Indonesian Shadow Puppet Dishes – Unusual Exportware from Japan


We are used to thinking of porcelain produced in China and Japan for export as intended mostly for the European market, but of course it was also produced for markets in Asia too.

This pair of dishes, which date to the 19th century, are part of a rare genre of ‘blue & white’ porcelain made in Japan for the central Java market in what today is Indonesia. They are of shallow form with rounded sides and with a low, bevelled too rim. They are of white porcelain with underglaze designs in blue.

Both dishes are decorated by hand with the Japanese potter’s interpretation of four Javanese shadow puppets (wayang) around a central roundel decorated with a further wayang figure. The four outer wayang figures are separated by leaf and blossom sprays.

The wayang figures are of classic central Javanese wayang kulit form: they are cartoonish, stick-like figures with long, pointy noses, central Javanese aristocratic dress incorporating batik patterns, and, like conventional wayang figures, are presented in profile. Wayang puppets were used on Java to present performances based on the Indian epic Ramayana and Mahabharata stories. Made of leather and supported by sticks, they were used against a back-lit screen to present a puppetry performance.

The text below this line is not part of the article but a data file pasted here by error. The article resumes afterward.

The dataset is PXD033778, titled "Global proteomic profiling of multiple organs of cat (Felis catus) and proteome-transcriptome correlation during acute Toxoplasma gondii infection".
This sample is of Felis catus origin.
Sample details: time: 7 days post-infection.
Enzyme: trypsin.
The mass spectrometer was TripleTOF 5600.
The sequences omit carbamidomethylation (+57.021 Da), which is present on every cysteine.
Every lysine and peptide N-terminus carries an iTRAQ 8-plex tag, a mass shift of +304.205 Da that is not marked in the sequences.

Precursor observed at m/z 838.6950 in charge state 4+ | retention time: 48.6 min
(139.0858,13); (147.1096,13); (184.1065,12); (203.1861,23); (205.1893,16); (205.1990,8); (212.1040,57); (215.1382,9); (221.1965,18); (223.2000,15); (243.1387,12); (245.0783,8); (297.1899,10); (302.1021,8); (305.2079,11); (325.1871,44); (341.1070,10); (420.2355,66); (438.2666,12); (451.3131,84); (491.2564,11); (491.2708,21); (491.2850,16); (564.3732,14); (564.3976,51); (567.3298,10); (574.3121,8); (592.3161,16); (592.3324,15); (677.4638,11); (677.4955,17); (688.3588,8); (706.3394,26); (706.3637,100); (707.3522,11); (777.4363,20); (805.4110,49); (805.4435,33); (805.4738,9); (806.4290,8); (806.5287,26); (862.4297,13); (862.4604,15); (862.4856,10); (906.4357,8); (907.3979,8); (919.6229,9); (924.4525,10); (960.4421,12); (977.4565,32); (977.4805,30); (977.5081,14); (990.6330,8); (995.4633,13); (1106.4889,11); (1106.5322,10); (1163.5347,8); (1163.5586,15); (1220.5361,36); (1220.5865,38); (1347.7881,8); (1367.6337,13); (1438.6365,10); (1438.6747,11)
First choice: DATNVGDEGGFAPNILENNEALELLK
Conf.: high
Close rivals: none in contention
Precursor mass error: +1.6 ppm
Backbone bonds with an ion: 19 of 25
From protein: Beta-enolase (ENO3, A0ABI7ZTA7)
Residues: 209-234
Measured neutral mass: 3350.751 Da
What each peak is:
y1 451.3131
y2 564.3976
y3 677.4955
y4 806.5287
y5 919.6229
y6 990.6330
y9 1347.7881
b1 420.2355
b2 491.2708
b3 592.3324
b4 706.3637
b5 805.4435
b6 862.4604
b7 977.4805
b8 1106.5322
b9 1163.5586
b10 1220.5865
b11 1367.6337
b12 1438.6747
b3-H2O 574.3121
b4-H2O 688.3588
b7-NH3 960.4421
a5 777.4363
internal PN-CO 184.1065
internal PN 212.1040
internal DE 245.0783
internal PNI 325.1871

Shadow puppets were used across Asia, from India to China and in many parts of Southeast Asia.

Probably the dishes were commissioned on behalf of the kratons (palaces) of central Java. More dishes than plates, they have relatively steep sides, which makes them ideal for eating rice with wet curries with the hands as all on Java did. The steep sides would have been used by the diner to form a ball of rice against the side with the right hand, and the rice ball was then used to mop up the gravy of the curry, before being delivered to the mouth.

A similar, though larger dish, and most probably from the same set, is in the Department of Museums and Antiquities, Kuala Lumpur, Malaysia.

Both the dishes here are marked on their reverses with Japanese ideograms, which probably are the trade marks of the potter.


Above and below: a shadow puppet performance in a night market in Songkhla in southern Thailand.


This impressive large, brass model of a mythical garuda bird is actually a lamp that was used to illuminate the wayang master’s screen. It is from Java, and was sold recently by us to a museum.


This reverse-painted glass painting is from central Java, around 1920, and it depicts wayang figures, similar to these that appear on the dishes above.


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